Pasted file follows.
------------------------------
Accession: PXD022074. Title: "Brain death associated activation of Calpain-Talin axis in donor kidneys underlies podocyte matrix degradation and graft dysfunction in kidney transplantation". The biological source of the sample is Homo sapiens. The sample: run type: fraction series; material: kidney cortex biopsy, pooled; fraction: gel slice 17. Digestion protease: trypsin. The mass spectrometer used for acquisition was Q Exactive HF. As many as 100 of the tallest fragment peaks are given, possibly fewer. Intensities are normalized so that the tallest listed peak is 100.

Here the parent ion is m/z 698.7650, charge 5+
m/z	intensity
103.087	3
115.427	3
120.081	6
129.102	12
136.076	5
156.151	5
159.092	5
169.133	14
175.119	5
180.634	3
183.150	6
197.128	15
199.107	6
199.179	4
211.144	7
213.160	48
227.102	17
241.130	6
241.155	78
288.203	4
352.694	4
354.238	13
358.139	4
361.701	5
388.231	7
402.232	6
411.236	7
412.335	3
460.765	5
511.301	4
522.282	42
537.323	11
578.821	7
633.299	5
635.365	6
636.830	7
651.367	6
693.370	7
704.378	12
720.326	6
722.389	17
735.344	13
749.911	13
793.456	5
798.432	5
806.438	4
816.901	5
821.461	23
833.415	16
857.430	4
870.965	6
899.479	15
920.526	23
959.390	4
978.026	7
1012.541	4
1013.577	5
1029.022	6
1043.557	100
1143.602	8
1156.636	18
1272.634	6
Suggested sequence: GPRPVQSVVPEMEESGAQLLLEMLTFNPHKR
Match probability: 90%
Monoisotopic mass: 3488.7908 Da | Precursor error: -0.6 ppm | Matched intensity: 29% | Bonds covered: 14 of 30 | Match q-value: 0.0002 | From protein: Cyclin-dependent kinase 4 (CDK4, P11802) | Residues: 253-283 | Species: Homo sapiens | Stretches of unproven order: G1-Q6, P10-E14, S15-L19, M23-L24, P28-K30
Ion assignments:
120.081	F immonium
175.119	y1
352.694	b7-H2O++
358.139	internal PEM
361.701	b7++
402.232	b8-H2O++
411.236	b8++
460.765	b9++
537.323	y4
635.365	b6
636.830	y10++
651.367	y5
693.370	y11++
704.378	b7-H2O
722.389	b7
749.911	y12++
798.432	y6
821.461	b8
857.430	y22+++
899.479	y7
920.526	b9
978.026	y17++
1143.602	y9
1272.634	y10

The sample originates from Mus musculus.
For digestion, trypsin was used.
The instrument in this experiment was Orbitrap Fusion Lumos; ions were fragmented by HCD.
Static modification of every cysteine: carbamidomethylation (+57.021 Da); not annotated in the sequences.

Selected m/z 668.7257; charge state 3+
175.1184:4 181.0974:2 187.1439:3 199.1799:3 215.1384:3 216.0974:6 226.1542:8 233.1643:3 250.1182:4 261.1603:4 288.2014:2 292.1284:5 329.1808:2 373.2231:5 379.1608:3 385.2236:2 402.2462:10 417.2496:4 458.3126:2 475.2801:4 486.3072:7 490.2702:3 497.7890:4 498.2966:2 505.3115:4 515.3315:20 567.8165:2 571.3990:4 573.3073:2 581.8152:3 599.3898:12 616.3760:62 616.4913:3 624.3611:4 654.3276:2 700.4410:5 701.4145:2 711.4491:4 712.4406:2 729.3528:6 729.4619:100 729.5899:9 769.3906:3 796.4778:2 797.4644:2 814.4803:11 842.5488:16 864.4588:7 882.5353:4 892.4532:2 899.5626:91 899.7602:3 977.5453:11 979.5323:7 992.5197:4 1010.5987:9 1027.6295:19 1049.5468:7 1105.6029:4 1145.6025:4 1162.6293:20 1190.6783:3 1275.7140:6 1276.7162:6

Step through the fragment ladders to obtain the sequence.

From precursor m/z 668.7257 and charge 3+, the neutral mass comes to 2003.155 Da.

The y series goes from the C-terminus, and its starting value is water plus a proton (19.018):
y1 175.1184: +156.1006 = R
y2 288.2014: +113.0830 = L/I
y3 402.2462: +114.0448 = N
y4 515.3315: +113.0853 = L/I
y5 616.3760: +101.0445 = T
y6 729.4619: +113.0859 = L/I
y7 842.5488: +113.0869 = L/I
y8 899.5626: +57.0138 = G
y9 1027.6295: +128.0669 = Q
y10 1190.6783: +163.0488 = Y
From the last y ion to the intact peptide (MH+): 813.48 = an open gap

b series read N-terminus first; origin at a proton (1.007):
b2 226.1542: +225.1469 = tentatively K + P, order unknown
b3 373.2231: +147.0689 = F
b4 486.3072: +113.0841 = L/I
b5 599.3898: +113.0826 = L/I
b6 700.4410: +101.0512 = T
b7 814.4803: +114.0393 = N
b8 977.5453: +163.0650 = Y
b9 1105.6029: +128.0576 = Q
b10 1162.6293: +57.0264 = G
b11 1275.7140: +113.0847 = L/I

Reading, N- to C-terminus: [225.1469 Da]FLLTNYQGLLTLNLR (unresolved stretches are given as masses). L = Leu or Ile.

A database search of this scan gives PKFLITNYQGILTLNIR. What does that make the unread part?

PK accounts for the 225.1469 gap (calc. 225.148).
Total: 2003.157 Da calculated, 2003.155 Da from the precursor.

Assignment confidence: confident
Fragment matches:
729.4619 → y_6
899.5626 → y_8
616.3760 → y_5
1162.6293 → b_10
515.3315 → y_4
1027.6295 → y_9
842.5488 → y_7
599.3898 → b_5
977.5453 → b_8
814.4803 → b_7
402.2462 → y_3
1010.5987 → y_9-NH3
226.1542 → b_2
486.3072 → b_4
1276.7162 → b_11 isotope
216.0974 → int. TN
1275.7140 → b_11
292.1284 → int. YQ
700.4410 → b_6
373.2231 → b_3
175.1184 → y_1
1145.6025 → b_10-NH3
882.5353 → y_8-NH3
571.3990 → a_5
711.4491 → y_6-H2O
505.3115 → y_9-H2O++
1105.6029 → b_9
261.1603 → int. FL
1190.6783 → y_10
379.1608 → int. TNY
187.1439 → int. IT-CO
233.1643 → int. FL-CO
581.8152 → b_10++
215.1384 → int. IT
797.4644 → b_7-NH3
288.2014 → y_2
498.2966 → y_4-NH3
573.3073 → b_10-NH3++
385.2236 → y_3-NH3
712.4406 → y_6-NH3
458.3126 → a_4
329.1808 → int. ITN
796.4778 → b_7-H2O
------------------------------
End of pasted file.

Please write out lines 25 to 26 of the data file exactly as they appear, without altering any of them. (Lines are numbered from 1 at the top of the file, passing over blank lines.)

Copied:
354.238	13
358.139	4